Despite worker protests and claims that COVID-19 safety gear isn’t available yet, Instacart is still seeing a surge in customer demand. With order volume up 500 percent year-over-year and the average customer basket size increasing by 35 percent, Instacart announced today that it’s hiring another 250,000 shoppers -- that’s in addition to the 300,000 shoppers the company has hired since last month.
In a press release, Instacart says it’s committed to getting back to one-hour and same-day service levels. It will hire the next batch of shoppers to serve six regions: California, Massachusetts, New York, Pennsylvania, Washington DC and Toronto.
Instacart promises it’s doing more to support its workforce. To log into the app, workers will have to take a daily wellness check. If they confirm symptoms of COVID-19, including fever, cough or difficulty breathing, they’ll be logged off for the day and told to contact their physician. Independent contractors (known as “full-service” shoppers) and part-time employees (in-store shoppers, shift leads and site managers) who are diagnosed with COVID-19 or forced to quarantine will still receive up to 14 days of financial assistance.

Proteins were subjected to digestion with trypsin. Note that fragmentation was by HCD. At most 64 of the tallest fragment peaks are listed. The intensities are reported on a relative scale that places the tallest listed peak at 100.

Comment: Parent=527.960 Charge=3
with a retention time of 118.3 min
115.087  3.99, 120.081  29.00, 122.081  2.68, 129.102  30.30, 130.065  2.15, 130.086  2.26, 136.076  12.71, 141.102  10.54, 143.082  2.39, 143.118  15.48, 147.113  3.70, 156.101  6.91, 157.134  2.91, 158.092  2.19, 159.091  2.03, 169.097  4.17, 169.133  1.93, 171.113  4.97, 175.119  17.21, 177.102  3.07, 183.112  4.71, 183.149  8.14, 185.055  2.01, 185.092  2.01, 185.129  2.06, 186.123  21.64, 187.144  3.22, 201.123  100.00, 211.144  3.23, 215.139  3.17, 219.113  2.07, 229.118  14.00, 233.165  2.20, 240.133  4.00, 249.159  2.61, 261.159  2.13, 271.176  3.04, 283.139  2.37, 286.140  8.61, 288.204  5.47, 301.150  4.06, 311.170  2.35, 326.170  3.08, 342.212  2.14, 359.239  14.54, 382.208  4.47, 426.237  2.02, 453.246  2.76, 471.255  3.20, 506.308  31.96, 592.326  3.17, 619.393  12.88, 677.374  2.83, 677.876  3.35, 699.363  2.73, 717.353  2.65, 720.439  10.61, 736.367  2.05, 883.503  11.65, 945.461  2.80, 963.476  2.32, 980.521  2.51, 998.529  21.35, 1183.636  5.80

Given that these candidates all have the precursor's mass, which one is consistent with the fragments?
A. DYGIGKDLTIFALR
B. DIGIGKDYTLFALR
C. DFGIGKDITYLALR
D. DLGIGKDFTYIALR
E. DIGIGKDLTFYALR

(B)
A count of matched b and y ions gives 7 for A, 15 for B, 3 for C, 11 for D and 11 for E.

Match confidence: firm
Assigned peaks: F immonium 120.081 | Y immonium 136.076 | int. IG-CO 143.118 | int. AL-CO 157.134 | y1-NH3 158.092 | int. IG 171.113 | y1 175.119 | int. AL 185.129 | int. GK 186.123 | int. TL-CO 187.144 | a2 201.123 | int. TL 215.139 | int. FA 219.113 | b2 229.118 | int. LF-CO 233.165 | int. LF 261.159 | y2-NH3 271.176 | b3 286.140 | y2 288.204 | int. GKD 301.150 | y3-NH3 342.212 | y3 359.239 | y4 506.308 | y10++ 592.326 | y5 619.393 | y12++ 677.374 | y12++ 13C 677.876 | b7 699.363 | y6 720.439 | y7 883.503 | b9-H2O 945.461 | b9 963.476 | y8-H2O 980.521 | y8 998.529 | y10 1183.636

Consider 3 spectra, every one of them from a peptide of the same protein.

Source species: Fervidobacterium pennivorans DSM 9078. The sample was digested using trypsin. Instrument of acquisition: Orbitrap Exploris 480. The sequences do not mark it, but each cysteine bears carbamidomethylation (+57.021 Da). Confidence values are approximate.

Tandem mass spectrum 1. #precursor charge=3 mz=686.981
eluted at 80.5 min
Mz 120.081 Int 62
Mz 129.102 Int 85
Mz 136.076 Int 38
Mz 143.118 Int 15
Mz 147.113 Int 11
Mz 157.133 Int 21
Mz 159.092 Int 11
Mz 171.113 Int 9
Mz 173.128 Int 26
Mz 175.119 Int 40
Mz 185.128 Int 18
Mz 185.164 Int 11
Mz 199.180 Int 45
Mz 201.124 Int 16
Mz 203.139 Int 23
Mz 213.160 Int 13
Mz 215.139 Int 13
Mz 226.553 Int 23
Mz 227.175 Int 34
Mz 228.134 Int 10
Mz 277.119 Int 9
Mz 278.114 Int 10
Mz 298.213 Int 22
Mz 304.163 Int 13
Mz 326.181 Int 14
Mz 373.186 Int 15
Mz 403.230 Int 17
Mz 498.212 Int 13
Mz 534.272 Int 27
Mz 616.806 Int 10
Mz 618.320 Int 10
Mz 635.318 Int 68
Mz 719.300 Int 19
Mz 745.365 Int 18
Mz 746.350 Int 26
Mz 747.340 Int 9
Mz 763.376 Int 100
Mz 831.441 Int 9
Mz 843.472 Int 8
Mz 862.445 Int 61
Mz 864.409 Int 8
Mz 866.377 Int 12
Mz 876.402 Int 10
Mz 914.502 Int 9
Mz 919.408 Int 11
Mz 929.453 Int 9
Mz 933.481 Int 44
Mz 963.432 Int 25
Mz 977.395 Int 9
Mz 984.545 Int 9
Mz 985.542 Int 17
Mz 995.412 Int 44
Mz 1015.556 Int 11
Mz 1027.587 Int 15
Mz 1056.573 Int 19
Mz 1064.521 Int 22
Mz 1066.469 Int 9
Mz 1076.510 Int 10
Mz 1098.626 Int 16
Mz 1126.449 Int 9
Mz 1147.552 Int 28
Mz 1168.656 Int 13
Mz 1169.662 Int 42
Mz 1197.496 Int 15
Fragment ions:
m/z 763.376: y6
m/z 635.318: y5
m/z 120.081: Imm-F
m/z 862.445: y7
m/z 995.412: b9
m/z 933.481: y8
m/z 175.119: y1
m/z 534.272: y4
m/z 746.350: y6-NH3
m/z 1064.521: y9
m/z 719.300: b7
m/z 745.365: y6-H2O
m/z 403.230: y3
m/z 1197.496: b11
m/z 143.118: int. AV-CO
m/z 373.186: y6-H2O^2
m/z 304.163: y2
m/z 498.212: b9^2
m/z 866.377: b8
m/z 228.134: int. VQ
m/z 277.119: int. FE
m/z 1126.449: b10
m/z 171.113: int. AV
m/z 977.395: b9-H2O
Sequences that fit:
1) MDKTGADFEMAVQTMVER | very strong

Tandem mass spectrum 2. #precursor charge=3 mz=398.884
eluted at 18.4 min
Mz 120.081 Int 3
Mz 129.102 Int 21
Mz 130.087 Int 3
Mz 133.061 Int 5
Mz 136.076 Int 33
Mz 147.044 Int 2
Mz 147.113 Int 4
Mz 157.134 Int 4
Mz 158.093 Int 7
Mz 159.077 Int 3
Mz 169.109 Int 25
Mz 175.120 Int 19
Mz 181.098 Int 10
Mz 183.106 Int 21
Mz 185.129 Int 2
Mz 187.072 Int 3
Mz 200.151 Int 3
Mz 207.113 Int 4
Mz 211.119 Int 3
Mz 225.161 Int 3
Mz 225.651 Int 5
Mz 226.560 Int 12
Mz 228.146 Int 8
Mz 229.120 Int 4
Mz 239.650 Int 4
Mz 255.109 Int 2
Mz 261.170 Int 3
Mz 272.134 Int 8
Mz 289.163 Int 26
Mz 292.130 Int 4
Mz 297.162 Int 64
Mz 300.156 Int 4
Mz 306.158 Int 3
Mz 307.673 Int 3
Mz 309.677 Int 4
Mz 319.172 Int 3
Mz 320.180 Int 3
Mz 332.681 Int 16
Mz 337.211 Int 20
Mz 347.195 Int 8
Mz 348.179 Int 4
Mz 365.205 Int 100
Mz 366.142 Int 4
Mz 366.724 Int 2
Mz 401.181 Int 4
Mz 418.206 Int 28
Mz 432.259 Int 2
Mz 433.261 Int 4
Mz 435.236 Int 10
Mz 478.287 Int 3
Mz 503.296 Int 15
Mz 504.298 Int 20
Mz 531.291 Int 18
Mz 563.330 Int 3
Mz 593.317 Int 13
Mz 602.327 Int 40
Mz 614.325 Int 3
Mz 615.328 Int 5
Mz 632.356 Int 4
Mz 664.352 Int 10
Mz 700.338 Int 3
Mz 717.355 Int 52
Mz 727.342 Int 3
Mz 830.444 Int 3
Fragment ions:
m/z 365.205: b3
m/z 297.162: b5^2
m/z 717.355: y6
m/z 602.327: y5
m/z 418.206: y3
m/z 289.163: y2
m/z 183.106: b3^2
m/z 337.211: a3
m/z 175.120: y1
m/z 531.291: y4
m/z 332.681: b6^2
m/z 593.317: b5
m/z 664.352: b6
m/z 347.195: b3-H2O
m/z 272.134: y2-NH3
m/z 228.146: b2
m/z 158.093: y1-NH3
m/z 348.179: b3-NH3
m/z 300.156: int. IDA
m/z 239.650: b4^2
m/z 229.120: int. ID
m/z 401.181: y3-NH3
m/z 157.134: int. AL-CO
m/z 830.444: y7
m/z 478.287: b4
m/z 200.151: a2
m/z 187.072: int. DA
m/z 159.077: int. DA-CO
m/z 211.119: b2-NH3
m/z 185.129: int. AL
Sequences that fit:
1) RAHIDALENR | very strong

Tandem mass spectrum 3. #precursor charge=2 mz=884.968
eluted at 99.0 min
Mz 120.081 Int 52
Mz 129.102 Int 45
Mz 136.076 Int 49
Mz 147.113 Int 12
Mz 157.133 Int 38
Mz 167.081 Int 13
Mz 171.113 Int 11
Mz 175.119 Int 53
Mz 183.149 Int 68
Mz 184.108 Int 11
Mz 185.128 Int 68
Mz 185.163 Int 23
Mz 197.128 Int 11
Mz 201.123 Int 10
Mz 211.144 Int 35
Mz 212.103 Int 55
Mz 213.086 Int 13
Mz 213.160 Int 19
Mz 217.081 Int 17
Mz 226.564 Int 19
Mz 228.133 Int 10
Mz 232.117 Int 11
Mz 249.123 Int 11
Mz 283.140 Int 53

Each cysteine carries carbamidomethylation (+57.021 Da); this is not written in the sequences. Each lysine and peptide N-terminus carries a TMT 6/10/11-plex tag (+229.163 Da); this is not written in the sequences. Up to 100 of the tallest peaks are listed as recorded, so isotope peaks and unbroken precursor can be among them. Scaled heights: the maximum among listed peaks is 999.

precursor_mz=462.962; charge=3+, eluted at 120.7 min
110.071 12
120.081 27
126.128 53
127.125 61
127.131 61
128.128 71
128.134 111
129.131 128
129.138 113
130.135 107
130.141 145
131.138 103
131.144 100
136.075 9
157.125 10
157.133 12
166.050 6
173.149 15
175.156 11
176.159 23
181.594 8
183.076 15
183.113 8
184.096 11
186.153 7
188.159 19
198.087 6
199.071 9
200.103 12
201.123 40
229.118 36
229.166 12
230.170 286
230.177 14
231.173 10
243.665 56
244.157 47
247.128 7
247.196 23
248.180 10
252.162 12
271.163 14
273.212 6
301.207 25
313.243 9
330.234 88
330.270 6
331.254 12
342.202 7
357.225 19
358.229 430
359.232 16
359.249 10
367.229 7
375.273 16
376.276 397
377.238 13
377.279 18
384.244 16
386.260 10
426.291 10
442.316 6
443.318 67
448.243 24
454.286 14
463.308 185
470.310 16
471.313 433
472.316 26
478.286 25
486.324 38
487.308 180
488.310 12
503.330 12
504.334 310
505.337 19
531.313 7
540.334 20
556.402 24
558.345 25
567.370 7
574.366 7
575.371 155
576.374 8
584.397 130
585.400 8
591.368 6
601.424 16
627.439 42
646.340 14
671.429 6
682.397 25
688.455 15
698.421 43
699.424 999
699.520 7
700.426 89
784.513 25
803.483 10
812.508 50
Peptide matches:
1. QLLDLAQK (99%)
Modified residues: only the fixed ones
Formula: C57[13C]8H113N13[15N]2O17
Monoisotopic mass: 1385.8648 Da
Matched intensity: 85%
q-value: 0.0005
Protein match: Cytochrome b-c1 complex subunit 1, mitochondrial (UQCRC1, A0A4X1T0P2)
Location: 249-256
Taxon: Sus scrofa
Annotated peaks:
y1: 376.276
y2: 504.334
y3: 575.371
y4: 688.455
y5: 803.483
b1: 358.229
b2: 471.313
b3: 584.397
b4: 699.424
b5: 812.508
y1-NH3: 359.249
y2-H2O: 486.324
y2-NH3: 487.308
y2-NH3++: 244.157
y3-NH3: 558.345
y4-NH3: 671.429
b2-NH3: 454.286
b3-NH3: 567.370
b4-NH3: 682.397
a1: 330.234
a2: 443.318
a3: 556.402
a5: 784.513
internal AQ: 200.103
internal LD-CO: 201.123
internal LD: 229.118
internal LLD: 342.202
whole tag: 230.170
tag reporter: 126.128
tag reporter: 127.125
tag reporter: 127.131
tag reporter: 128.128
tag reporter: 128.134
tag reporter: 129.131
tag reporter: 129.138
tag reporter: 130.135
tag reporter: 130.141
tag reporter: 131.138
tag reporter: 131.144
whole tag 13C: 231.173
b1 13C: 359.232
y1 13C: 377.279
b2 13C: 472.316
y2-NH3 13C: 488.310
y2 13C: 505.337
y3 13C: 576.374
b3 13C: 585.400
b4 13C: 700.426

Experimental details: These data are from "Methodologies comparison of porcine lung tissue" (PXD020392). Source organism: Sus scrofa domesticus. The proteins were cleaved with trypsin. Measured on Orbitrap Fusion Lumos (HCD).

Chances are these measures won’t appease workers who went on strike a few weeks ago. Instacart tried to avoid the demonstration by making a few concessions, but shoppers said those didn’t go far enough. They pointed out that there’s still no sick pay for workers who stay home due to health conditions that put them at a high risk and that the company failed to address demands for hazard pay.
In its announcement today, Instacart promised in-store shoppers, shift leads and site managers will continue to receive bonuses ranging from $25 to $200 -- but that appears to leave out full-service shoppers. Instacart is also making it possible to request “health and safety” kits with masks and hand sanitizer from the Instacart Shopper app.
Instacart will continue offering a contactless delivery option. The company has also expanded its Costco pharmacy deliveries nationwide. It’s working on a “first available shopper” option to expedite deliveries, and it now lets customers order up to two weeks ahead, instead of one.
Of course, Instacart isn’t alone in its struggle to provide worker protections and meet a growing demand for grocery delivery. Nearly all online grocery delivery services are facing unprecedented stress and having their vulnerabilities exposed.